The initial theory (McCready, 1965) was based upon an analysis of how one's visual perceptions of the angular size, distance and linear size for an object would relate to one's tangible (touch) perceptions (haptic perceptions) of the angular size, distance and linear size for the object when one looks at it while holding it. Without going into detail here, the analysis began with an assumption that the vertex of the perceived visual angle is the visual egocenter (or center of visual directions) a subjective locus which, according to some investigators, lies at about the center of one's body image of one's head, thus, in effect, about 10 cm behind the eyes.

Working from that assumption, it was shown that, if the perceived visual angle equaled the visual angle for an object being held as it approaches the eyes, the linear size and distance the object looked would begin to progressively disagree with how its linear size and distance felt. Then it was shown that this disagreement could be avoided if the perceived visual angle for the object (let's say one's own hand) equaled not the visual angle, but equaled, instead, the smaller angle the object subtended at about the center of the head. Accordingly, if that particular "correction" of visual angle perception occurred, and if it were appropriately linked to the distance to which the eyes are accommodated and converged, that would explain oculomotor micropsia.

A significant result of that analysis was a simple equation (see later) that specifies the amount by which the perceived visual angle should become less than the visual angle in order to bring about the appropriate correction for each viewing distance for an object. The equation furnishes numerical predictions that were shown to match, almost perfectly, the data of oculomotor micropsia published up until 1963. No other theory had come close to explaining the data that well.

Indeed, in 1970, Melvin Komoda and Hiroshi Ono ran experiments to test that theory and its equation. (Komoda & Ono, 1974; Ono, Muter, & Mitson, 1974). They concluded that it was the only available theory of oculomotor micropsia that could account for their numerical results and, as well, the published results of other investigators.

Second Theory: the Orienting Reflex Analysis.
Later, the theory was improved (McCready, 1983, 1985) by using a more behavioral analysis that restates the "correction" in terms of the head rotation component of the orienting reflex. Simply put, the theory proposes that the alterations of visual angle perception that show up as oculomotor micropsia improve the speed and accuracy with which one can turn one's head toward a nearby object that demands attention. This theory furnishes the same equation provided by the first theory.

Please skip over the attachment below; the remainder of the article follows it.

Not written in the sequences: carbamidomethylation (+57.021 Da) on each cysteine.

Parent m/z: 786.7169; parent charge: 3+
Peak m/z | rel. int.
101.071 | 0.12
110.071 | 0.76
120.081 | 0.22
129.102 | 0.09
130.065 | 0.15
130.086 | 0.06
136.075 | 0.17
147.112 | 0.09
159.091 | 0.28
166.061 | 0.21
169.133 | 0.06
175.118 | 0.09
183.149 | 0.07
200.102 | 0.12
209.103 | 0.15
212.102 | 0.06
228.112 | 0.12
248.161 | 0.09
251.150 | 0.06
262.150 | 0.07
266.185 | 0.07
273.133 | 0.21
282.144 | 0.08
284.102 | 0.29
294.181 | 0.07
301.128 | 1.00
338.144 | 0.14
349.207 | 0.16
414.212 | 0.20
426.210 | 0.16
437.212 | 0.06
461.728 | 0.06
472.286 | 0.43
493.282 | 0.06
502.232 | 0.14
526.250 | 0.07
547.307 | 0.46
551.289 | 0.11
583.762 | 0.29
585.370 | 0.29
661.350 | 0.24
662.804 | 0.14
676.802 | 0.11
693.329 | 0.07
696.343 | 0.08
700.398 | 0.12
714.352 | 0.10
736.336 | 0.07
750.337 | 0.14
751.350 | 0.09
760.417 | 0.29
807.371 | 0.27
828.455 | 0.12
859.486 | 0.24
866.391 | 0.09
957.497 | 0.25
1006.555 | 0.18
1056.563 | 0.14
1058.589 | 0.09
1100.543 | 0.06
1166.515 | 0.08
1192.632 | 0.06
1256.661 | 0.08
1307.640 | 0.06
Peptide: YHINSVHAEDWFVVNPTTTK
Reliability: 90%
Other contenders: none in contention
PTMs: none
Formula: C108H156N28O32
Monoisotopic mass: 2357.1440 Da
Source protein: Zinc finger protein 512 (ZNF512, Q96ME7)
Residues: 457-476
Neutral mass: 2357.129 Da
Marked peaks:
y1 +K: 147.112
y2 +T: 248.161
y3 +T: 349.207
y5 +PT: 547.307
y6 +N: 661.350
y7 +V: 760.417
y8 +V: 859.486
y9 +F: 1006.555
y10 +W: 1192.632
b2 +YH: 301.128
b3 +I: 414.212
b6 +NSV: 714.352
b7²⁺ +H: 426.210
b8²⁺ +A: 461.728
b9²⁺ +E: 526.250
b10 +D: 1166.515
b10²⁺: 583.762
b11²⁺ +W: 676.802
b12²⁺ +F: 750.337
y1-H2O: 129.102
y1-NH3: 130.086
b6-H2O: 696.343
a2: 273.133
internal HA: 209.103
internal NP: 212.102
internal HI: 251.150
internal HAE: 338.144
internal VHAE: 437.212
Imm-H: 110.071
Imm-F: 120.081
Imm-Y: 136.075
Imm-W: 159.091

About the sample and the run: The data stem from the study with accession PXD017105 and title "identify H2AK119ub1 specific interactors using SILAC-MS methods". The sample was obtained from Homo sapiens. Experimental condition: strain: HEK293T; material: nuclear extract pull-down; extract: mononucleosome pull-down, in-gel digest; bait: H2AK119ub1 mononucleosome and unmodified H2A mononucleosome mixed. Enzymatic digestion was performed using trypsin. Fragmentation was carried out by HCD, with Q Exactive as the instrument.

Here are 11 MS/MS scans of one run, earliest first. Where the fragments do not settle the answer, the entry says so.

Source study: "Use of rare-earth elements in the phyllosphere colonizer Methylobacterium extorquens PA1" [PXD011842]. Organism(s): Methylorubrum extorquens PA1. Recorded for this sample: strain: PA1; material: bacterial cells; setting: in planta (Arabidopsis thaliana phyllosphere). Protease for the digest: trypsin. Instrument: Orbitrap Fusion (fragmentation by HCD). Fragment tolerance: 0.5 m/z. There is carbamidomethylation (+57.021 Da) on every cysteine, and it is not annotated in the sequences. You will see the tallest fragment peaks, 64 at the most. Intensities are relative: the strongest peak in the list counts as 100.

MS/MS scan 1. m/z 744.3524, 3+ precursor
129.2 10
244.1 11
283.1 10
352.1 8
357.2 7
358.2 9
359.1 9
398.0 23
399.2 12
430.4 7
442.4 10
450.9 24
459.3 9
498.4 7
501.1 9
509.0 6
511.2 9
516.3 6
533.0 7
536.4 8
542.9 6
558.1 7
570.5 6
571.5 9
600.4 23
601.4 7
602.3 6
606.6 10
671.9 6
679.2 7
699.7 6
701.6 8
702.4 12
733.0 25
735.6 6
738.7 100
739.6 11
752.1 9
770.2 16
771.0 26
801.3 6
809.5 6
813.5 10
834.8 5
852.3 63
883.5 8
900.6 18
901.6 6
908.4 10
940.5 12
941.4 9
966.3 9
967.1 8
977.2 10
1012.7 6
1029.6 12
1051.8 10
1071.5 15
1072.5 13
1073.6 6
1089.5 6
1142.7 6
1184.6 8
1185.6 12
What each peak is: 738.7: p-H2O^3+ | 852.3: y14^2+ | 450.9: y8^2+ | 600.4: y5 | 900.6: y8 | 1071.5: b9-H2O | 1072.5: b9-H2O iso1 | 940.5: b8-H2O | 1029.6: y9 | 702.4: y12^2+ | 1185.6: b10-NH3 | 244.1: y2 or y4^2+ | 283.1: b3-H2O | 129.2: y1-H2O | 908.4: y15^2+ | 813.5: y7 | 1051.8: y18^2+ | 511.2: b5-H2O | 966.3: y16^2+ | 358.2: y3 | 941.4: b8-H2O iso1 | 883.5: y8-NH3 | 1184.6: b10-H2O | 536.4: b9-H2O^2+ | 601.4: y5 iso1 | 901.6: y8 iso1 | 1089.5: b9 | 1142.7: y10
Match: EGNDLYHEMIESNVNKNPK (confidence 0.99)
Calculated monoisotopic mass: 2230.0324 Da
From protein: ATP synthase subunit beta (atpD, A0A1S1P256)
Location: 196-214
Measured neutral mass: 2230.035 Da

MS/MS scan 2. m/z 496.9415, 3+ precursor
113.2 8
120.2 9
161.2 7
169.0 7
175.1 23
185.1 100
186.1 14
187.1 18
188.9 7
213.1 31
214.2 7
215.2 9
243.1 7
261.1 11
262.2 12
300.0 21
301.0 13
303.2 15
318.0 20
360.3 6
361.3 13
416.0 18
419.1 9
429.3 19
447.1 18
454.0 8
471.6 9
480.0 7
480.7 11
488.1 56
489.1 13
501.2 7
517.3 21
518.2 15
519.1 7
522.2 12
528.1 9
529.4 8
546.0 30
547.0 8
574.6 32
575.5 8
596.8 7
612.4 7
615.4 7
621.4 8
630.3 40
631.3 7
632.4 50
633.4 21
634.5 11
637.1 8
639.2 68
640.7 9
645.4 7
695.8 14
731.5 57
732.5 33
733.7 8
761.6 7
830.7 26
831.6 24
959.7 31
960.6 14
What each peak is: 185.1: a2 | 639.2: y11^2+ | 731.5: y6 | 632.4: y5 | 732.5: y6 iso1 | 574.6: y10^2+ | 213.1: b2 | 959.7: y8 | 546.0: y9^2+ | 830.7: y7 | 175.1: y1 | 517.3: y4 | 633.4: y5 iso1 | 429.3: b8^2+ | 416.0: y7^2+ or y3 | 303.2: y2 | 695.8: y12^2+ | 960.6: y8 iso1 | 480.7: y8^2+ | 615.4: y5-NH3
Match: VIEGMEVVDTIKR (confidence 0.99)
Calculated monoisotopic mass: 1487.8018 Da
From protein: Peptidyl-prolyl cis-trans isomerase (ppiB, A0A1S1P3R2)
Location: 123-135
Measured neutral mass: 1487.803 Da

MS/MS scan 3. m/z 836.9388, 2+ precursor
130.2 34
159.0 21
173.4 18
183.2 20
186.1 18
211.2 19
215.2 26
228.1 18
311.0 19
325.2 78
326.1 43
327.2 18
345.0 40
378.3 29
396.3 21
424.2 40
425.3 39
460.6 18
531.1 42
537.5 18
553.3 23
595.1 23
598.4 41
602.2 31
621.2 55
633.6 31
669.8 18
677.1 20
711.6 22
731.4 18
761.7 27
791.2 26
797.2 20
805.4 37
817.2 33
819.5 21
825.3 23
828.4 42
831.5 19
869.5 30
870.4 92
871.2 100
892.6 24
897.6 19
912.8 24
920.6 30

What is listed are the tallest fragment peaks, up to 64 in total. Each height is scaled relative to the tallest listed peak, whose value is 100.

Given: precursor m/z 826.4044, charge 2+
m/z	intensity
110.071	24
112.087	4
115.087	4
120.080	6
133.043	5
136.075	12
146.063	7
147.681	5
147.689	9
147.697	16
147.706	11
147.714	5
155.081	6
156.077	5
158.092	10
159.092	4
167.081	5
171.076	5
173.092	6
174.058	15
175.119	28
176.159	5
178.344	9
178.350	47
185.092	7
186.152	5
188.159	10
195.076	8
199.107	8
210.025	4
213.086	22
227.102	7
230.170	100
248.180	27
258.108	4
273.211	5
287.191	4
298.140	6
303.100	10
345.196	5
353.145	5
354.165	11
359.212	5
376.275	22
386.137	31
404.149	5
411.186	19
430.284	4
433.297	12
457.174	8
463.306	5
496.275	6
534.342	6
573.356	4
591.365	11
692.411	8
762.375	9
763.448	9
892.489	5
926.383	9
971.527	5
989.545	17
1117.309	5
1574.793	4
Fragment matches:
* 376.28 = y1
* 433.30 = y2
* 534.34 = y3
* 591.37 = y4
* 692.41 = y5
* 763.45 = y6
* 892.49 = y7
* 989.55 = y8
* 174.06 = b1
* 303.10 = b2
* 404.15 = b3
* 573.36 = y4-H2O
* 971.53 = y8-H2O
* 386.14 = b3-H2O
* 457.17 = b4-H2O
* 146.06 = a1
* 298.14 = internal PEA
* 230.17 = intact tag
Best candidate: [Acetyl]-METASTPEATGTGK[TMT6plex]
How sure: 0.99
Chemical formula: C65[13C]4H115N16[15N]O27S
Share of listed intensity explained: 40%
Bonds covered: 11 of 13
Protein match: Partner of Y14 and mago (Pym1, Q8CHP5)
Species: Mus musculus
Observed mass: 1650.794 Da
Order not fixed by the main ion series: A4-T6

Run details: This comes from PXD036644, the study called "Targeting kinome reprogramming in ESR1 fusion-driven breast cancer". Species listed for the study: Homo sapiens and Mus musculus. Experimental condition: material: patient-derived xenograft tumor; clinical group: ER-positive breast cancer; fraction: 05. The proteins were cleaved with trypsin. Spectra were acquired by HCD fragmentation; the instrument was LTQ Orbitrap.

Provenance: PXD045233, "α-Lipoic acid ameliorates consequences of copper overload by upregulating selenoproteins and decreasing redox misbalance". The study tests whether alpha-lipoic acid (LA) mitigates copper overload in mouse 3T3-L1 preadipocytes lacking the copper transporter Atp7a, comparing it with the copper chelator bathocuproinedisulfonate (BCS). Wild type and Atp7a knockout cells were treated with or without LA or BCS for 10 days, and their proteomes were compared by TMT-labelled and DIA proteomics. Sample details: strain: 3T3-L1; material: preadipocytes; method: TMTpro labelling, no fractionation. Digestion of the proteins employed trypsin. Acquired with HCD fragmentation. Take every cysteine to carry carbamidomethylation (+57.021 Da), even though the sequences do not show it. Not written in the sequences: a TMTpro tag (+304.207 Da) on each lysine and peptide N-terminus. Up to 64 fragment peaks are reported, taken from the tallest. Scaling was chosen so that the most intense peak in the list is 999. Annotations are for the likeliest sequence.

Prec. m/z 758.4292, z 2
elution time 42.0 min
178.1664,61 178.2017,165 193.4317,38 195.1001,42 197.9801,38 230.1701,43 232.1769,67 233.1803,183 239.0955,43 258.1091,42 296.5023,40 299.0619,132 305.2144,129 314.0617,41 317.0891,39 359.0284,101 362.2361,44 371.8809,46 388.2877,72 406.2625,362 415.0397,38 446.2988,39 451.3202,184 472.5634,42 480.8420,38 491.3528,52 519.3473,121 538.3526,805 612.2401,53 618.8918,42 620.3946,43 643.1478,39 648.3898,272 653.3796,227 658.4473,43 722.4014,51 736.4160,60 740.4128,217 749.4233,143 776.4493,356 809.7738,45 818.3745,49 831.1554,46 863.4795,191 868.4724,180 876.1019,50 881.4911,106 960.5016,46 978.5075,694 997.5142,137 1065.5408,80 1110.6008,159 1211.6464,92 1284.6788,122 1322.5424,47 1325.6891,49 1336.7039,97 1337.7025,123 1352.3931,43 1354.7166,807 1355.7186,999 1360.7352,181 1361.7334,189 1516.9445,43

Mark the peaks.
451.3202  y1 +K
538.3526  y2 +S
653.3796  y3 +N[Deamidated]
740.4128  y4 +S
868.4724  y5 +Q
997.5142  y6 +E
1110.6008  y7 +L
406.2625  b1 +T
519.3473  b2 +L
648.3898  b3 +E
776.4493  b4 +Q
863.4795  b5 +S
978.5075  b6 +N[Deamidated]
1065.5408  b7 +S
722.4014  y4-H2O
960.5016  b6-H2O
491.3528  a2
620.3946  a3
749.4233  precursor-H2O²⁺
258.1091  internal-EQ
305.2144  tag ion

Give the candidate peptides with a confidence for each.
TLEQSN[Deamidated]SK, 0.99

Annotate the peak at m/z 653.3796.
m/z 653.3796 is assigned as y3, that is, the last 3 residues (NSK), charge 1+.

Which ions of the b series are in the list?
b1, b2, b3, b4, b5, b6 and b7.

The privately published article, "Toward the Distance Cue Theory of Visual Angle Illusions" (McCready, 1994a) elaborated the theory and showed how well the simple equation also fits micropsia data published after 1963. The following review begins by describing the orienting reflex.

Orienting reflex.
If an object suddenly captures or demands one's attention, one's head and eyes usually turn quickly, and more or less automatically, in the direction of that object. These involuntary movements are part of the well-known orienting reflex.

For instance, when one is looking at a given object, and a "new" object suddenly appears at a different place in the field of view, one's head usually will turn toward the "new" object: A successful rotation of the head aims the face directly toward the attention-grabbing object. This outcome thus places both ears and both eyes squarely into their "straight ahead" position, a position that can improve one's ability to assess, binocularly and binaurally, any threat the "new" object might introduce. The angle the head will rotate through is gauged by the difference one sees between the old object's direction and the direction of the new object. In other words, the visual perception that predicts the angle of the initial head rotation from one seen object to the other is the perceived angular separation between them.

If the head's initial ballistic turn toward the "new" object misses the mark, a corrective rotation occurs, but only after a brief delay. In order to enhance one's safety, it thus would seem quite important to correctly see the angular separation (the visual angle) between the objects, so that the perceived visual angle can predict and gauge an accurate initial turn of the head. Therefore, a visual angle illusion, such as oculomotor micropsia, would seem to be maladaptive. However, as explained below, it isn't that simple: The illusions of oculomotor micropsia actually can be quite adaptive for objects near the face. To illustrate that idea, let's consider how head rotation angles relate to visual angles.

Angles.